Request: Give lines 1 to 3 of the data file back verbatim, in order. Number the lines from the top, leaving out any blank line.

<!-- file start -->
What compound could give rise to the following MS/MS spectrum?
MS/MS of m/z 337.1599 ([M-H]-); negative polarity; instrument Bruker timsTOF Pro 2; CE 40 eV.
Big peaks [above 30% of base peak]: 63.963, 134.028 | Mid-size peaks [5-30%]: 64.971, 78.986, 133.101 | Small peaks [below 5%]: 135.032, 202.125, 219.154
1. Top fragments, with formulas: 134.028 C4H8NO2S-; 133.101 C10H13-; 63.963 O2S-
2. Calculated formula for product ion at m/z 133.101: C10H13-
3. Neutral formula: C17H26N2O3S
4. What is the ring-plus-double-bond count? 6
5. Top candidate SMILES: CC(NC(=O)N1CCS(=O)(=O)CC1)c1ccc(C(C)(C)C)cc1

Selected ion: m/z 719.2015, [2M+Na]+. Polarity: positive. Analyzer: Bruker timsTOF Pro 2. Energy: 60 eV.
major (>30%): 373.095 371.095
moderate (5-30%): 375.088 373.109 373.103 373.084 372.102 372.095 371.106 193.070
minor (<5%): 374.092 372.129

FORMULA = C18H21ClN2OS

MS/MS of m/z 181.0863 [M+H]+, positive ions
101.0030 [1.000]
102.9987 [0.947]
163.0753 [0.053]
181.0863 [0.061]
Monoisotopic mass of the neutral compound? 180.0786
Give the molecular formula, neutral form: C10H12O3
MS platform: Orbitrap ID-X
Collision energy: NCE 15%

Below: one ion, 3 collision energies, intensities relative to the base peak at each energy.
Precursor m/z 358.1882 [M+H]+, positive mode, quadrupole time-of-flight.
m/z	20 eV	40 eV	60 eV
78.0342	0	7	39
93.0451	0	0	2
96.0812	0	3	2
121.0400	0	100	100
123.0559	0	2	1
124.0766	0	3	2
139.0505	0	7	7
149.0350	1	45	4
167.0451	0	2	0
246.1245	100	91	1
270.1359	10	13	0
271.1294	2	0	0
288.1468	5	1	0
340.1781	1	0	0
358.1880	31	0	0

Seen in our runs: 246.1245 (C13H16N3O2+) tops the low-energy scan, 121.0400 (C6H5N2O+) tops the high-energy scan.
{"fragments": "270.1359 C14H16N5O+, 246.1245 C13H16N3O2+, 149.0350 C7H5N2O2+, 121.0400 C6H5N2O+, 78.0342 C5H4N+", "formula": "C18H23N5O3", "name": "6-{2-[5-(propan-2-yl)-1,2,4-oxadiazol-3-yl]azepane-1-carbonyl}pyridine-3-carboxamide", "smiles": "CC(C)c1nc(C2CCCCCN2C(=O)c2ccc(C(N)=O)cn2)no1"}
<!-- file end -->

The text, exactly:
What compound could give rise to the following MS/MS spectrum?
MS/MS of m/z 337.1599 ([M-H]-); negative polarity; instrument Bruker timsTOF Pro 2; CE 40 eV.
Big peaks [above 30% of base peak]: 63.963, 134.028 | Mid-size peaks [5-30%]: 64.971, 78.986, 133.101 | Small peaks [below 5%]: 135.032, 202.125, 219.154